There are definitely cases where the green-horns get uppity, absolutely a fact diving in beyond what they can back up in a discussion or technical proving. But classist discontent from those wanting to shake things up, finding a system of work where even those with marginal enthusiasm can participate in a high stakes game without being compelled to shit up the rest of their lives- that's far closer to the root, and it's disgraceful to me that we'd just pick on the enthused widely-read young ones as unexperienced and needing to be curbed, when usually in the work place there's not even a forum for that curbing to happen- the greenhorns are simply denigrated. Often by people who lack exposure to begin to state why. I'd caution that cautioning others that young-guns are dangerous and incompetent further reinforces excuses for this all too apparent denigration.

Thank you my employers all, who have been most kind in cooperating with me in sounding out a middle path between High Tech good ideas and practical and practiced. I think we've done great, and appreciate that we could dialog and discuss the paths without it coming down to the negative experience of the original post or slander of my ranks.


I'm coming up on 20 years, and still learning a lot, but far less about the tech, and more about how to work with different people/groups/orgs.

On the other side of the 'junior' definition is 'senior'. Have been looking at job listings the past few days (for a project I'm working on) and am surprised at how many posts for 'senior software develop' start with 'must have 3+ years of PHP development', and then add jquery or photoshop.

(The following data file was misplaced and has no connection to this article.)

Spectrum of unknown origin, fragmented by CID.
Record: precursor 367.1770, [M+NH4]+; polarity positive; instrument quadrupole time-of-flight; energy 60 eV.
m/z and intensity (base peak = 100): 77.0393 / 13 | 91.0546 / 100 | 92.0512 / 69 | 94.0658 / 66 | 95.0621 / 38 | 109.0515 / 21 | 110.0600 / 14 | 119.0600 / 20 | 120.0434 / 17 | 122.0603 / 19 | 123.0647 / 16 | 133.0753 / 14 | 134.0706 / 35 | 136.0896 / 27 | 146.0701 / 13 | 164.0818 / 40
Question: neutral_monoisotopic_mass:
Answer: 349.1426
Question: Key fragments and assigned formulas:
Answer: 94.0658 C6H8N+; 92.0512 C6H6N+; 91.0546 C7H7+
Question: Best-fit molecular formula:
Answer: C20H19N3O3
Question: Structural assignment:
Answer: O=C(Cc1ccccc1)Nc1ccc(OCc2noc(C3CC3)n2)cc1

Don't get me wrong - not bashing on PHP (it's a large part of my bread and butter), but I didn't feel comfortable using the label of "senior developer" on myself till about 6-7 years in professional settings. Even then, I was conscious of many things I didn't know (obviously moreso than I was as a junior).


You know, I just realized--I don't think I've ever read a screed on "junior developers" written by someone with enough experience to actually have seen the entire progression play out (Donald Knuth would be a good candidate, if he didn't work in academia.)


In this famous Zen koan, substitute "junior developer" for "professor" and "senior developer" for the master:

Nan-in, a Japanese master during the Meiji era (1868-1912), received a university professor who came to inquire about Zen.

Nan-in served tea. He poured his visitor's cup full, and then kept on pouring.

The professor watched the overflow until he no longer could restrain himself. "It is overfull. No more will go in!"

"Like this cup," Nan-in said, "you are full of your own opinions and speculations. How can I show you Zen unless you first empty your cup?"

(Source: http://ashidakim.com/zenkoans/1acupoftea.html)


You link off to some blog posts as being 20% of your inspiration for writing the posts, but they're behind bit.ly redirects. Now I can't tell if I've read those before without actually clicking on the link, which is rather annoying. What's the reason for this?


Sorry about this actually. I have an extension that automatically does the bit.ly redirects on CTRL+C. I will update the post with the expanded URLs.


I'm glad the author is changing the URLs. In the meantime, there is a Chrome extension to automatically expand shortener URLs to the real link: https://chrome.google.com/webstore/detail/knowurl-expand-tin...


The links are also very vaguely related to the topic. If there is a point which can be made using links, typically the text of the anchor tag should tell part of the story.


I've updated the URLs. Sorry about that.


Don't know if anyone else will tell you, but thanks for doing that.


You're welcome. [:)].


Lazy way of tracking clicks, I guess?


One of my jobs, I applied for a junior position (it would be my first "serious" programming job in a big corporation), I went for the technical interview with the CTO, and was invited to get interviewed by the CEO other day.